I Had a Dream Which Was Not All a Dream

Plotkin is pretty much the king of well-crafted interaction, and when that is combined, as it is in The Dreamhold, with good puzzles and lushly-detailed objects and settings, the result is a skillful example of an old-school game. The premise — an amnesiac PC explores a fantasy-with-brass-machines sort of setting — is nothing too groundbreaking; where the game gets really interesting, and maybe goes astray some, is in its target audience. The newsgroup announcement made a point of saying it was targeted to both new and experienced players, puzzle-solvers and explorers, casual browsers and detail freaks, and it more or less succeeds.

The most unusual part of The Dreamhold is the serious attention paid to making it suitable for new players. Generally the farthest IF games will go in this regard is including a multi-screen document on how to play that nobody can seriously be expected to read through, and wouldn't remember if they did. This game, on the other hand, is set up to give help adaptively. When you start it tells you to type help, and gives short suggested commands. When you find a door it encourages you to try and unlock it; when you find an object it encourages you to try and pick it up. It has suggestions on examining objects and even the basics of solving puzzles. I don't think this is perfect — I played with the tutorial mode a bit and it doesn't seem like it'd be enough on its own to get someone from zero to being able to solve the game — but it's miles beyond anything other IF games have tried, and it'd be great if this got rolled out into a library for other newbie-friendly games to use.

So, ok, putting aside new players, what does it have for everyone else? Plenty. And in a way that's the problem. For people who like big-machine puzzles, it's got some big machines. For people who don't, well, it still has them. Similarly it caters to both people who like red herrings (a surprisingly large number) and people who like puzzles that require careful exploration and lateral thinking — but if you spend your careful-exploration energy on a red herring, sucks to be you. In fact, the two playing strategies are almost totally opposite. The way to interact with a game with red herrings is to keep moving, not spend too much time on anything, and expect that if stuff is solvable you'll be able to solve it by doing the obvious stuff. The way to interact with a game with deep puzzles, on the other hand, is to expect that there'll be only a few puzzles that you'll have to think about for a while; everything is going to be significant but the significance of a piece might not come until you've tried a lot of different things with it.

"Plenty" is also the problem, or, I should say, a suboptimality, in the game content. While all the areas are individually delightful — it's all hand-crafted and a real pleasure to poke around in, and the player is frequently rewarded with cool scenes happening when they poke at things — there's simply too many, and there's no overriding connection between them. While this is in-game justifiable by setting the game in a wizard's house, it makes the playing experience rough. It's hard for the game to bring together the more than a half-dozen conceptually separate areas into any kind of whole, story-wise or just for the player's navigation, and the situation isn't helped by having such a wide-open map with almost all the areas available from the start of the game. The obvious comparison here is with So Far. That game had many diverse areas as well, but it all held together much better: there was thematic unity between the pieces even if there wasn't setting-unity, and they were presented in a way that gave you time to assimilate each part before moving onto the next. Probably the structure of So Far was a little too restrictive, but The Dreamhold goes too far in the other direction. I'm a little surprised a game for newbies is designed like this, in fact. Even more experienced people will probably find themselves wandering around at one or two points wondering what to do next.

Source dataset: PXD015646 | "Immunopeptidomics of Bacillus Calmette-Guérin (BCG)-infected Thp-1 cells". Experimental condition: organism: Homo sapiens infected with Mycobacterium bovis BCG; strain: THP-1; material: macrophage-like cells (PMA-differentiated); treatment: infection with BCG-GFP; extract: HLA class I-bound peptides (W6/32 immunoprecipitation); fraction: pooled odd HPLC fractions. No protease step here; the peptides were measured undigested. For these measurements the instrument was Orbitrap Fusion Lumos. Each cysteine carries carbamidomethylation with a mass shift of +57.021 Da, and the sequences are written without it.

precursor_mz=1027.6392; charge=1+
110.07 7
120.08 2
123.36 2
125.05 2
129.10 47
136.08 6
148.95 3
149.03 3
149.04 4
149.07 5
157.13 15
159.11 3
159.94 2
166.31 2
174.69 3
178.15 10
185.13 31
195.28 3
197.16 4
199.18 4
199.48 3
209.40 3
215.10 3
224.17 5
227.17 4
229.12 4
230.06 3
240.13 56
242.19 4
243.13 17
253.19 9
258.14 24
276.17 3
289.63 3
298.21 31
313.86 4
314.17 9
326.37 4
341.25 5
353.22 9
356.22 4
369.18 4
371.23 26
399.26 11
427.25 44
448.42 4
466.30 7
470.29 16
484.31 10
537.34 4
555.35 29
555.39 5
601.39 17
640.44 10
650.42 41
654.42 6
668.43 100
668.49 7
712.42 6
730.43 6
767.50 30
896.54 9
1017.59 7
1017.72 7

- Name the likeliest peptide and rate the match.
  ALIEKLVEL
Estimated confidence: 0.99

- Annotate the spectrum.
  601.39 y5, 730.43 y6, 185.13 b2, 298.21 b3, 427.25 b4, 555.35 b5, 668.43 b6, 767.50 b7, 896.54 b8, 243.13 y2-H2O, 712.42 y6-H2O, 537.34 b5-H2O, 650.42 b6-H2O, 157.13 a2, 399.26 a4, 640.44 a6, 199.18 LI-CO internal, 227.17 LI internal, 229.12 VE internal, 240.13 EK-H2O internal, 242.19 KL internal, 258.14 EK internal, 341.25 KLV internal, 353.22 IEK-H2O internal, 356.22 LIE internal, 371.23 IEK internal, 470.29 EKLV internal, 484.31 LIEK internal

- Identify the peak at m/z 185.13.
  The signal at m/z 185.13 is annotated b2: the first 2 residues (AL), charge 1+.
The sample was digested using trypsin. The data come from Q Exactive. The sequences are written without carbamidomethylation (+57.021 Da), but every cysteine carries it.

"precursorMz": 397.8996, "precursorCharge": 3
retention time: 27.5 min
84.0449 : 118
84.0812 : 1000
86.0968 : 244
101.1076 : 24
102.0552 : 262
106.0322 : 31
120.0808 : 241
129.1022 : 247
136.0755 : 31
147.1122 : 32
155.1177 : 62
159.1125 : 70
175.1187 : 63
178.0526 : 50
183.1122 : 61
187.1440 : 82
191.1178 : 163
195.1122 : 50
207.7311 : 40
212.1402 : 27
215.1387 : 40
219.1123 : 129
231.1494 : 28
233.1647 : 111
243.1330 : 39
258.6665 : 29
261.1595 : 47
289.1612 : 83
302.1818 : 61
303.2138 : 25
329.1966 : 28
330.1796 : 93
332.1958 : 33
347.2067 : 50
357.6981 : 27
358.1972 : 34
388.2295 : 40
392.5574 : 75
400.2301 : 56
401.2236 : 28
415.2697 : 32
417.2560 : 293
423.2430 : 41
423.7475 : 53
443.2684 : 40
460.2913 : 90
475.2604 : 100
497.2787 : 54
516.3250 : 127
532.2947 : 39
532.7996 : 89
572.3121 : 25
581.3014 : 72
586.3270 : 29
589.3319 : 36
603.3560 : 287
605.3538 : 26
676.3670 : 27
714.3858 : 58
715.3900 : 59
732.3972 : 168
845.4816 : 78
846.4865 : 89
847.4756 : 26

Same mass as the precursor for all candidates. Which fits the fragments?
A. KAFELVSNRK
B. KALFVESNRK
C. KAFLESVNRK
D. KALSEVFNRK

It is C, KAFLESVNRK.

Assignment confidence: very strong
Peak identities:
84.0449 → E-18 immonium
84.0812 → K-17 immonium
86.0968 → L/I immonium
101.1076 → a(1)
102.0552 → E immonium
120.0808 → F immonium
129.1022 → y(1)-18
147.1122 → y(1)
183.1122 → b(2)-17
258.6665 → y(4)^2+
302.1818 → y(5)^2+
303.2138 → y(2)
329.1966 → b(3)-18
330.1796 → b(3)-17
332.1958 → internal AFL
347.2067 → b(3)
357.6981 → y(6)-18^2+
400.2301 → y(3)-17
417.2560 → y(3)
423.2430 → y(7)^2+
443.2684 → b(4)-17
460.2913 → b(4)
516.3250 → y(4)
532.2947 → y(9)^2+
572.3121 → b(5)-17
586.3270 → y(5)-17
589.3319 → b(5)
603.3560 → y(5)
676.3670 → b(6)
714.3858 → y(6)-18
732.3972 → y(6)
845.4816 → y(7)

The Dreamhold focuses mainly on exploration and puzzle-solving so I haven't said much about the plot yet. There is some plot here: it's a pretty standard amnesia story where you wander around seeing flashbacks and trying to figure out what happened. The plot is even interesting but, like in many of Plotkin's games, maddeningly elliptical in parts. I expect somebody will post on the newsgroup with a proper reconstruction of the backstory, but personally I haven't been able to work it out entirely. That's not a killer for the game — like I said, the plot isn't the main part — but it's an irritation. The same applies to the endings (yes, plural, and that's definitely a plus): suggestive but not conclusive.

This is the last paragraph, so it's the one where I say "despite what I said in all the previous paragraphs, this is a great game." And that's pretty much the case. Plotkin is extremely good at what he does, and even when I disagree with what he's aiming for I have to admire the quality of his craftsmanship. The game is the right size, too. It's much meatier and more rewarding than a comp game: it should keep you busy for a couple evenings, at least. That size also means that whatever you're looking for, you'll probably find it*. I definitely found enough brilliant bits to keep me happily playing for all but my last session; I'm just sorry that in the end it felt like the game design was working against me and keeping The Dreamhold from being as satisfying as it could be.

*Unless it's an NPC, anyway; we've seen a few stabs at them across Plotkin's games but thus far he's always stuck to trickery and misdirection rather than, I dunno, taking the risk he won't be able to write the NPC well enough or something.